“A woman wants a guy who she can click with, in terms of, like, her interests and hobbies.”
Your friend is complaining about not having a girlfriend. He usually just watches TV during his free time. You explain to him why this might not be good for finding a girlfriend.
A woman wants a guy who she can click with, in terms of, like, her interests and hobbies.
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The word "like" is controversial in English. Some young people use it a lot while speaking, while other people think it makes those people sound stupid.
In the example above, the speaker uses "like" in the middle of the sentence to emphasize the word "hard core". Here are some more examples of that:
That's, like, the biggest one I've ever seen!
Our flight back was, like, 18 hours long!
When women are discussing men's attractiveness with each other, it's usual for them to call the men "guys":
What kind of guys are you into?
I met a really cute guy in my Spanish class.
The phrase "in terms of" explains what standard you're measuring something on. In this example:
...the speaker wonders whether the competitor is "growing in terms of revenue". A company can grow in several ways, including revenue, profits, number of employees, number of stores, and in other ways. The phrase "in terms of revenue" explains how you're measuring the growth.
Other examples include:
A woman wants a guy who she can click with in terms of her interests & hobbies.
Where do you see yourself in 5 years in terms of your career?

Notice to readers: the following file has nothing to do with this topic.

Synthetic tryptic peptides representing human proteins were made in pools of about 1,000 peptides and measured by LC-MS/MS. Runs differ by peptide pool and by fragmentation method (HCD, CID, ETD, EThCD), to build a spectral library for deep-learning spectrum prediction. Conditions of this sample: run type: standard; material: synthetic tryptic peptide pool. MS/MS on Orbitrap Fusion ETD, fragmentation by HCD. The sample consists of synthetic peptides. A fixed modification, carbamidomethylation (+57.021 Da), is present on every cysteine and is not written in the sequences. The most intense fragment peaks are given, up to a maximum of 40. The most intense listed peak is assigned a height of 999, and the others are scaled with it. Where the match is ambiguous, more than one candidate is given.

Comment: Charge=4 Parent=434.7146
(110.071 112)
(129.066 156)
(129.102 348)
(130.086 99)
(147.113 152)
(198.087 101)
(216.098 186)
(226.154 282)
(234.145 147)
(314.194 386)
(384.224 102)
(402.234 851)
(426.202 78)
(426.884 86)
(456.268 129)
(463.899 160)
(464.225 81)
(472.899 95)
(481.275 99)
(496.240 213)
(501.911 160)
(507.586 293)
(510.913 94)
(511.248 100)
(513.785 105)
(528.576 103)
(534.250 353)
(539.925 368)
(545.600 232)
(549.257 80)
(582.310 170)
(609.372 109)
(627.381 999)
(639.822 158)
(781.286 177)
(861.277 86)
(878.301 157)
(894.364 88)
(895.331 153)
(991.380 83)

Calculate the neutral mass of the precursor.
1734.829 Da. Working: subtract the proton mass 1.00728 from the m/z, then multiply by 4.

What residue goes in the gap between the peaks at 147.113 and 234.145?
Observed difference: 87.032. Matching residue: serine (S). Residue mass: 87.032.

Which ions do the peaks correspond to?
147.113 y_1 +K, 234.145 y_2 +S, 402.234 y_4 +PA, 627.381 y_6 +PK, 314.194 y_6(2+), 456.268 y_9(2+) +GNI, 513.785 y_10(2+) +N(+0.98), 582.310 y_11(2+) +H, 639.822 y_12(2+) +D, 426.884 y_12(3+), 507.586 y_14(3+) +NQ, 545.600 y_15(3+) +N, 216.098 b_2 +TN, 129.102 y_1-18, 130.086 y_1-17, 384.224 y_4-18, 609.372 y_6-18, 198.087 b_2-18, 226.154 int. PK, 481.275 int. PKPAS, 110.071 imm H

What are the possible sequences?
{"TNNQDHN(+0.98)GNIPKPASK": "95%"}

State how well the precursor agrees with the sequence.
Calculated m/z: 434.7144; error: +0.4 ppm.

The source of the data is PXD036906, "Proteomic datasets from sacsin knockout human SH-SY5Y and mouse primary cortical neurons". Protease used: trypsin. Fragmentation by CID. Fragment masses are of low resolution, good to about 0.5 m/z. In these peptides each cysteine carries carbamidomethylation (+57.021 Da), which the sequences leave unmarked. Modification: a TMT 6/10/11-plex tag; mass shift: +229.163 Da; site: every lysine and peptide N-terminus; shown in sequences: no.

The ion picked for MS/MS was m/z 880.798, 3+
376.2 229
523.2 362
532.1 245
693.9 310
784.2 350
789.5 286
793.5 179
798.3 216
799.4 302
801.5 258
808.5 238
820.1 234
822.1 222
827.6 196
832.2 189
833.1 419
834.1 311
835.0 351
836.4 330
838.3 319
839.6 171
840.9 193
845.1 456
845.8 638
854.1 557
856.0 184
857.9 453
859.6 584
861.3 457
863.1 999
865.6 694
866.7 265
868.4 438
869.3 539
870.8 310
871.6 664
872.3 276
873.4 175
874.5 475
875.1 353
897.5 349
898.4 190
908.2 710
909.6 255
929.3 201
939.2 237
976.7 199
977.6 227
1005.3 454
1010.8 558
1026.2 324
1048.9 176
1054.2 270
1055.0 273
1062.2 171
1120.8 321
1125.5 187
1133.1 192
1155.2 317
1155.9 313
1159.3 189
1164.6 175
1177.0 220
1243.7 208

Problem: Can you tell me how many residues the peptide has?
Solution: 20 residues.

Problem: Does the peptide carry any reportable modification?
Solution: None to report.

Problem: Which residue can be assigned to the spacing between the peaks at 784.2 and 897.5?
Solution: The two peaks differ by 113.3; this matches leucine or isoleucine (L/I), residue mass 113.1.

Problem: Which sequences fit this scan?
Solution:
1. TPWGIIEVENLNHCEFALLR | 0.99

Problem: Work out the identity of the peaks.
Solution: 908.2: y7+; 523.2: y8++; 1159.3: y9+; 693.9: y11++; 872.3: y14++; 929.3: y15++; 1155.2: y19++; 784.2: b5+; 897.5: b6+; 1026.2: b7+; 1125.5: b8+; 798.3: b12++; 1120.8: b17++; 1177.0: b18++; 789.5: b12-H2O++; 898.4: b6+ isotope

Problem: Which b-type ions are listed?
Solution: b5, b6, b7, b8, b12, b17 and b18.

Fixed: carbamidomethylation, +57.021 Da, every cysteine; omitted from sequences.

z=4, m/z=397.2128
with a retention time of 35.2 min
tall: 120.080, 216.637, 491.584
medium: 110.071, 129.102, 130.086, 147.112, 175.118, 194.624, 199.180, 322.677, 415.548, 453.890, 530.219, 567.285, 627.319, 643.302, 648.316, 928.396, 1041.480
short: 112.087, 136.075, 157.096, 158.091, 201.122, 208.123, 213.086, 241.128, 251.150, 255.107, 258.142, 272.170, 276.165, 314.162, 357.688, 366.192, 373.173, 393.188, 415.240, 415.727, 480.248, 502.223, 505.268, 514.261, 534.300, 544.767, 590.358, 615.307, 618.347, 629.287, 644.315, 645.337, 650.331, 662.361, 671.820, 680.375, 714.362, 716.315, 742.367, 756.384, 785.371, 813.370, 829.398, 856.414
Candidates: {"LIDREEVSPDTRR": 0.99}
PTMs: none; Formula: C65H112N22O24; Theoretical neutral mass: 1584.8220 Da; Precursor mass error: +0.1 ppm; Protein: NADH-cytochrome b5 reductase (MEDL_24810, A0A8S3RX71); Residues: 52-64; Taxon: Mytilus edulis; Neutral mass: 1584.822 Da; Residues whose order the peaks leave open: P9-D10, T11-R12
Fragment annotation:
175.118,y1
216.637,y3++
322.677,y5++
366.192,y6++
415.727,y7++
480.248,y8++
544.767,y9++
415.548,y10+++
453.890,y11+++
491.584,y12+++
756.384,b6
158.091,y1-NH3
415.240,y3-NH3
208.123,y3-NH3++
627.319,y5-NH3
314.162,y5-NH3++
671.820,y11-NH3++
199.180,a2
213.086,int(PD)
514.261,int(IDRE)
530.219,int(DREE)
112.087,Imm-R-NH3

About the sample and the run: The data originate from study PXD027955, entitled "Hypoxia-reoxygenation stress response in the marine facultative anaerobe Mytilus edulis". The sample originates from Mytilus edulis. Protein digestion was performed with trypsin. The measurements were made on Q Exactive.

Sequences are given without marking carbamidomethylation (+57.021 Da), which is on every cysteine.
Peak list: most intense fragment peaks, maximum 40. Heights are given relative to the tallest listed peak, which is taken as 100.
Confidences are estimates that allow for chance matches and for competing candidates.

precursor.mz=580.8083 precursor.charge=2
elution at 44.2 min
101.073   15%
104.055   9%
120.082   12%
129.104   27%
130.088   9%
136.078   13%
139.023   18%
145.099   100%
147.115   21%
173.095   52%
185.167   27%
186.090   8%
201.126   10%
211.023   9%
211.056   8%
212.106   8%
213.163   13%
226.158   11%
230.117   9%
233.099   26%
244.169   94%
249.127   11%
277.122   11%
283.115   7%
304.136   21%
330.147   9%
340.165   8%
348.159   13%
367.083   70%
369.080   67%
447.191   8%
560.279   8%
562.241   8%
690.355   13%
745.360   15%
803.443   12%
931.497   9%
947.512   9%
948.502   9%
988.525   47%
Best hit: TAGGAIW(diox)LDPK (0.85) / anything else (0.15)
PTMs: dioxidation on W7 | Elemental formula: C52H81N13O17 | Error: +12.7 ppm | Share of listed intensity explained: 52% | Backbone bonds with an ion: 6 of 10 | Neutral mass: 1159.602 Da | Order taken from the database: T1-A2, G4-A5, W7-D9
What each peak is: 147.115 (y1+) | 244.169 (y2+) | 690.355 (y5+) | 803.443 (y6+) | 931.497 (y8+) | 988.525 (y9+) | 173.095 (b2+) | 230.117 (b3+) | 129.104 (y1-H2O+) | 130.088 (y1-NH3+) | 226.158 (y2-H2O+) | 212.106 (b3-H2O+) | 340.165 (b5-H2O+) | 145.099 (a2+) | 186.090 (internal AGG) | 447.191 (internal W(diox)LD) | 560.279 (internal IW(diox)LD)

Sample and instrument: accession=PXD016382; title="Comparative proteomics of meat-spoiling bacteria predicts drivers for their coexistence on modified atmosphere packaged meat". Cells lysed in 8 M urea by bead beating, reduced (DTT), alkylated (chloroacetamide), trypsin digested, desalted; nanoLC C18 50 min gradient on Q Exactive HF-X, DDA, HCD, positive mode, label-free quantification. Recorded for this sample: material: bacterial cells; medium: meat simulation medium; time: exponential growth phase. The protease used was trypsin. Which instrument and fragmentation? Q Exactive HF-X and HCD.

To “click with” another person is to have a strong, effortless personal connection with them. If you meet someone and talk for an hour without any awkwardness, you probably 'click' well with this person. For a romantic relationship, this “click” is especially important:
I didn’t really click with anyone I met on any of those online dating sites.
We probably wouldn’t use this term in formal or business writing, but it’s quite common in speech and casual written communication.
A "hobby" is some activity that you do for fun. Here are some examples of hobbies:
collecting old cars
A person's "interests" are things that they like and are interested in. Some examples of interests:
We often use the words "hobbies" and "interests" together, usually in that order:
If you want to get to know someone, ask them about their hobbies and interests.
When you're talking about a group of people in general, you can sometimes use the form "a ___":
A man likes to come home and relax after work.
A college student is going to go to parties. That's just the reality of things.
English speakers use the word "like" for many reasons. One way that we use "like" is to show hesitation. You hesitate when:
- you are unsure of something
- you're afraid that your words will make other people upset
- you can't think of the right word to complete your thought
Here are some examples:
You have to fill out a lot of, like, forms and paperwork.
I know that you're upset, but, like, maybe you should calm down.
This is a habit that English speakers (especially young people) have in spoken English. We don't usually use "like" this way in writing.